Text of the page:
Isaiah 7:7.  Thus saith the Lord GOD, It shall not stand, neither shall it come to pass.

Having given Ahaz a detailed description of God’s purpose in this event, he then brings the word of the LORD directly to the king:  this attempt by Pekah and Rezin to remove Ahaz from the throne will never take place.  Period.  End of discussion.  We might note that Isaiah presents the word of the LORD in the form of poetry, suitable for placing to music.  This was often done to make it easier to remember the words.

How many times do we find ourselves in fear of events in this life that never take place?  Instead of relying on God, we can often find ourselves relying on ourselves and are completely unaware of how God is working in our lives to protect us and bring us closer to Himself.  We may lay awake at night fearing a job loss, fueled by our own inappropriate feelings of inadequacy, having no idea that our job is secure because our administration trusts in our integrity, loyalty, and excellent job skills, each being unbeknown fruits of our faith.

A life of faith is not characterized by fear.  A life of faith stands confidently upon God’s grace and promises, and trusts in Him.  We fall into fear when we recognize our own inability to protect ourselves against a threat.  That fear ebbs when we recognize that God is big enough to protect us.  Had Ahaz recognized God’s purpose for Judah and for him as its king, he would have never feared the threats of his pagan neighbors, and instead trusted in God.  That same trust would have led him to be a godly king over Judah, further improving the life situation of the nation.  However, Ahaz was not a man of faith, and did not lead the nation as God desires.

Isaiah 7:7-9.  For the head of Syria is Damascus, and the head of Damascus is Rezin; and within threescore and five years shall Ephraim be broken, that it be not a people. 9And the head of Ephraim is Samaria, and the head of Samaria is Remaliah’s son. If ye will not believe, surely ye shall not be established.

Sometimes we inflate the power of our threats in our own mind.  Isaiah advises that, when he looks at the two threatening nations which may appear vast and powerful, that these nations are driven by a single city, and that single city is driven by a single man.  The threat to Ahaz is not Syria and Israel,[7] nor is it Damascus and Samaria.  The threat is from Pekah and Rezin, two men who lack the power to fulfill their threats against Judah, the true remnant of the faithful.

Isaiah also brings an amazing prophecy, one that fully validates his status as a prophet of the LORD.  He states that within sixty-five years the northern nation of Israel will no longer exist as a nation.  The prophecy is uncanny, for during these next years would include Tiglath-Pileser III’s invasion, the fall of Samaria to Sargon II, and the dissolution of the Israelite population under Esar-Haddon.  Resin’s Syria would also fall to the Assyrian expansion, yet during this time Judah would still stand.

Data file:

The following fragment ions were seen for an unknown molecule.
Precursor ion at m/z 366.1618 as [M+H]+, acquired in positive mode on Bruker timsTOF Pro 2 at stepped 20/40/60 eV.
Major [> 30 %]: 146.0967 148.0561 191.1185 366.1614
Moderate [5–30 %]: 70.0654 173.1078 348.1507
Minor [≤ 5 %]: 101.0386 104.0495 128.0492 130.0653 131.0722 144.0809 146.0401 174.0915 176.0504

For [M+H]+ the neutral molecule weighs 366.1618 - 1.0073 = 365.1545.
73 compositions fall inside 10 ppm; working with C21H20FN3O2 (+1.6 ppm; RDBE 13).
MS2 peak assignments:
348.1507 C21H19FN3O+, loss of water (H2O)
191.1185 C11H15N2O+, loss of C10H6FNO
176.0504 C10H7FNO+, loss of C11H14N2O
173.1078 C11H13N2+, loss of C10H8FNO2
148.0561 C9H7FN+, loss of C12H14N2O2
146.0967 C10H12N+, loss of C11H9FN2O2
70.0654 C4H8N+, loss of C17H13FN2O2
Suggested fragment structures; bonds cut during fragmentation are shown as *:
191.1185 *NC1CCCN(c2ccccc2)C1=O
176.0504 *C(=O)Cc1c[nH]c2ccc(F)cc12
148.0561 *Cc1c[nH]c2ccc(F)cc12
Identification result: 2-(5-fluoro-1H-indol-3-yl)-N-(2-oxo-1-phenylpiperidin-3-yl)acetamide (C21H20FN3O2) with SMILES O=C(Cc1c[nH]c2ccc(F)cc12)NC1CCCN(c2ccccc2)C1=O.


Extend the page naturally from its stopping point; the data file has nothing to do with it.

Isaiah 7:10-12.  Moreover the LORD spake again unto Ahaz, saying, 11Ask thee a sign of the LORD thy God; ask it either in the depth, or in the height above. 12But Ahaz said, I will not ask, neither will I tempt the LORD.

Sometimes it is amazing how God is willing to meet us at our own point of need.  This prophecy was hard for Ahaz to believe.  Why would he take the word of Isaiah against the profound evidence that he perceives around him?  Why would we accept the word of a pastor when we have so much evidence that seems contrary to his encouraging advice?  Isaiah knew that it was going to be difficult to convince Ahaz of the truth of his prophecy, and God intervened in a significant way, revealing his offer to Ahaz:  test me.  It was common for pagans to seek a sign from the gods in order to formulate a significant decision.  Signs are an inappropriate vehicle for faith-based decisions since the (1) individual identifies an event as a sign without any real validation, and (2)  interprets that perceived sign based upon one’s own perspective.  Furthermore, (3) we tend to “demand” that God would send a sign before we would make a decision, and by so doing diminishing the glory of God to the position of our servant as we put Him to the test.  However, Ahaz was so accustomed to pagan practice that God actually allowed Ahaz to seek a sign.

We often still look for “signs,” in the decision making process.  This passage should be a reminder for us that such behavior is an inappropriate expression of Christian faith.  Guidance is not found in signs, but rather in God’s Word and through listening to the Holy Spirit in prayer.  We also find God’s will as the Holy Spirit leads us to understand and appreciate God’s working through circumstances and through the lives of other Christians.  None of these require interpretation, they simply require submissive listening.

We see that Ahaz’ understanding of the tenets of faith at least recognized the inappropriateness of seeking a sign.  He flatly refused to do so.

Isaiah 7:13-16.  And he said, Hear ye now, O house of David; Is it a small thing for you to weary men, but will ye weary my God also? 14Therefore the Lord himself shall give you a sign;